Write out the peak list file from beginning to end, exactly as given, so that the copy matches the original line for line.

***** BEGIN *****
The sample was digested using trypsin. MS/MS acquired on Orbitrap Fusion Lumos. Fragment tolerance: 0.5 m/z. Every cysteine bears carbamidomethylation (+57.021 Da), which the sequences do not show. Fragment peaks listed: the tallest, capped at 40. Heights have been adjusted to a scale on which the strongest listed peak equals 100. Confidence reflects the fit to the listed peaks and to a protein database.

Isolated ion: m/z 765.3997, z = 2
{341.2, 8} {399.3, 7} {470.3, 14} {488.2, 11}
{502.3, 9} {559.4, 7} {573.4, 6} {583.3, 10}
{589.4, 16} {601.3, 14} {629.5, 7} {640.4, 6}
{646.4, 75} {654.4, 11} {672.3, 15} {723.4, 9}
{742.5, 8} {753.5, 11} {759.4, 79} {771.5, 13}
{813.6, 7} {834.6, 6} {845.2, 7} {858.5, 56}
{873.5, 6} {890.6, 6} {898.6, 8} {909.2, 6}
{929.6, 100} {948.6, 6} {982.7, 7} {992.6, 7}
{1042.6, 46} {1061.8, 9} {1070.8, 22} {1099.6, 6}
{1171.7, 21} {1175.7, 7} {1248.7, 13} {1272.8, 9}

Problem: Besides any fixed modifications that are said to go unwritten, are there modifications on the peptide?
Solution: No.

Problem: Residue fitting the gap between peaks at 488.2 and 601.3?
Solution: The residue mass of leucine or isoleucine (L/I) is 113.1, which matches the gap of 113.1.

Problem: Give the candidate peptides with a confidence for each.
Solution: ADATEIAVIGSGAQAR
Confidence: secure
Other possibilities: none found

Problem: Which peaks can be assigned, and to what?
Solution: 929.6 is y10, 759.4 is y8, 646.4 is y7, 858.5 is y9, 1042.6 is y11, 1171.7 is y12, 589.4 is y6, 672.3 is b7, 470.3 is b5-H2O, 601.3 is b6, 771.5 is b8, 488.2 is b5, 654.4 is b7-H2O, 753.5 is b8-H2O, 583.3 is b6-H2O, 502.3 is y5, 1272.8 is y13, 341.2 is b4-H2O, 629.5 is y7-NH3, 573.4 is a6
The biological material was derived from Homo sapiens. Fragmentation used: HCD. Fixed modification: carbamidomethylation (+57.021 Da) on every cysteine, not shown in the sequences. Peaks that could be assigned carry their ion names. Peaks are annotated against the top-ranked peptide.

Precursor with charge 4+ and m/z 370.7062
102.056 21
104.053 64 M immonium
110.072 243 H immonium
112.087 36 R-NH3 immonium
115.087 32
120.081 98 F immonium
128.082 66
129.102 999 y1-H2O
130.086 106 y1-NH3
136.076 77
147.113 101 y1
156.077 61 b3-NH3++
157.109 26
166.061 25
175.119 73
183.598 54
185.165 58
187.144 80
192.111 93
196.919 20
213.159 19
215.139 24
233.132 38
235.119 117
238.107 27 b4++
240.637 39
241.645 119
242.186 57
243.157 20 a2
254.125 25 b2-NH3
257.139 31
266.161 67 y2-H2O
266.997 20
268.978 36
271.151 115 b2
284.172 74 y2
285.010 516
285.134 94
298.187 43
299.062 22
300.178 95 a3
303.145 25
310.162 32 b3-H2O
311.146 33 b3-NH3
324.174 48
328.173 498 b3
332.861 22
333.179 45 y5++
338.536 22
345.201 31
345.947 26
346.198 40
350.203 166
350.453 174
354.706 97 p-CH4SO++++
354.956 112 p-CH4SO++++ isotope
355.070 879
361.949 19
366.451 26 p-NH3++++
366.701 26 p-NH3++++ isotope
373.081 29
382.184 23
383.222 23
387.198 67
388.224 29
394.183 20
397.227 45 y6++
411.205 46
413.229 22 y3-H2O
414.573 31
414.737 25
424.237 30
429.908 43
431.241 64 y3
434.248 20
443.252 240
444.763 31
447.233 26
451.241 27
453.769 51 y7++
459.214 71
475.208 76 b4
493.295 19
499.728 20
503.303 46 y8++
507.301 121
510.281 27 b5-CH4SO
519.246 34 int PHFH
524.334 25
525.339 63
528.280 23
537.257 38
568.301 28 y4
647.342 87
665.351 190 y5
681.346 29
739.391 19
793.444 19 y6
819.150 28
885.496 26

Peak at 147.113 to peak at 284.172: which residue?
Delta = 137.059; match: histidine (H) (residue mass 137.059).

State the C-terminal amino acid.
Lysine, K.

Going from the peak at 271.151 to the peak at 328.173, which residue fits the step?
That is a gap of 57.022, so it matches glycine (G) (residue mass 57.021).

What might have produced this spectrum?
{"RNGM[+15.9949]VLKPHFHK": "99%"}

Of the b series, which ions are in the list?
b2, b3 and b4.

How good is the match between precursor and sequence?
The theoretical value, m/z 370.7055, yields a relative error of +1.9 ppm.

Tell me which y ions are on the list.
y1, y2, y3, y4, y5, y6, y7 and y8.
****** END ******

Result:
The sample was digested using trypsin. MS/MS acquired on Orbitrap Fusion Lumos. Fragment tolerance: 0.5 m/z. Every cysteine bears carbamidomethylation (+57.021 Da), which the sequences do not show. Fragment peaks listed: the tallest, capped at 40. Heights have been adjusted to a scale on which the strongest listed peak equals 100. Confidence reflects the fit to the listed peaks and to a protein database.

Isolated ion: m/z 765.3997, z = 2
{341.2, 8} {399.3, 7} {470.3, 14} {488.2, 11}
{502.3, 9} {559.4, 7} {573.4, 6} {583.3, 10}
{589.4, 16} {601.3, 14} {629.5, 7} {640.4, 6}
{646.4, 75} {654.4, 11} {672.3, 15} {723.4, 9}
{742.5, 8} {753.5, 11} {759.4, 79} {771.5, 13}
{813.6, 7} {834.6, 6} {845.2, 7} {858.5, 56}
{873.5, 6} {890.6, 6} {898.6, 8} {909.2, 6}
{929.6, 100} {948.6, 6} {982.7, 7} {992.6, 7}
{1042.6, 46} {1061.8, 9} {1070.8, 22} {1099.6, 6}
{1171.7, 21} {1175.7, 7} {1248.7, 13} {1272.8, 9}

Problem: Besides any fixed modifications that are said to go unwritten, are there modifications on the peptide?
Solution: No.

Problem: Residue fitting the gap between peaks at 488.2 and 601.3?
Solution: The residue mass of leucine or isoleucine (L/I) is 113.1, which matches the gap of 113.1.

Problem: Give the candidate peptides with a confidence for each.
Solution: ADATEIAVIGSGAQAR
Confidence: secure
Other possibilities: none found

Problem: Which peaks can be assigned, and to what?
Solution: 929.6 is y10, 759.4 is y8, 646.4 is y7, 858.5 is y9, 1042.6 is y11, 1171.7 is y12, 589.4 is y6, 672.3 is b7, 470.3 is b5-H2O, 601.3 is b6, 771.5 is b8, 488.2 is b5, 654.4 is b7-H2O, 753.5 is b8-H2O, 583.3 is b6-H2O, 502.3 is y5, 1272.8 is y13, 341.2 is b4-H2O, 629.5 is y7-NH3, 573.4 is a6
The biological material was derived from Homo sapiens. Fragmentation used: HCD. Fixed modification: carbamidomethylation (+57.021 Da) on every cysteine, not shown in the sequences. Peaks that could be assigned carry their ion names. Peaks are annotated against the top-ranked peptide.

Precursor with charge 4+ and m/z 370.7062
102.056 21
104.053 64 M immonium
110.072 243 H immonium
112.087 36 R-NH3 immonium
115.087 32
120.081 98 F immonium
128.082 66
129.102 999 y1-H2O
130.086 106 y1-NH3
136.076 77
147.113 101 y1
156.077 61 b3-NH3++
157.109 26
166.061 25
175.119 73
183.598 54
185.165 58
187.144 80
192.111 93
196.919 20
213.159 19
215.139 24
233.132 38
235.119 117
238.107 27 b4++
240.637 39
241.645 119
242.186 57
243.157 20 a2
254.125 25 b2-NH3
257.139 31
266.161 67 y2-H2O
266.997 20
268.978 36
271.151 115 b2
284.172 74 y2
285.010 516
285.134 94
298.187 43
299.062 22
300.178 95 a3
303.145 25
310.162 32 b3-H2O
311.146 33 b3-NH3
324.174 48
328.173 498 b3
332.861 22
333.179 45 y5++
338.536 22
345.201 31
345.947 26
346.198 40
350.203 166
350.453 174
354.706 97 p-CH4SO++++
354.956 112 p-CH4SO++++ isotope
355.070 879
361.949 19
366.451 26 p-NH3++++
366.701 26 p-NH3++++ isotope
373.081 29
382.184 23
383.222 23
387.198 67
388.224 29
394.183 20
397.227 45 y6++
411.205 46
413.229 22 y3-H2O
414.573 31
414.737 25
424.237 30
429.908 43
431.241 64 y3
434.248 20
443.252 240
444.763 31
447.233 26
451.241 27
453.769 51 y7++
459.214 71
475.208 76 b4
493.295 19
499.728 20
503.303 46 y8++
507.301 121
510.281 27 b5-CH4SO
519.246 34 int PHFH
524.334 25
525.339 63
528.280 23
537.257 38
568.301 28 y4
647.342 87
665.351 190 y5
681.346 29
739.391 19
793.444 19 y6
819.150 28
885.496 26

Peak at 147.113 to peak at 284.172: which residue?
Delta = 137.059; match: histidine (H) (residue mass 137.059).

State the C-terminal amino acid.
Lysine, K.

Going from the peak at 271.151 to the peak at 328.173, which residue fits the step?
That is a gap of 57.022, so it matches glycine (G) (residue mass 57.021).

What might have produced this spectrum?
{"RNGM[+15.9949]VLKPHFHK": "99%"}

Of the b series, which ions are in the list?
b2, b3 and b4.

How good is the match between precursor and sequence?
The theoretical value, m/z 370.7055, yields a relative error of +1.9 ppm.

Tell me which y ions are on the list.
y1, y2, y3, y4, y5, y6, y7 and y8.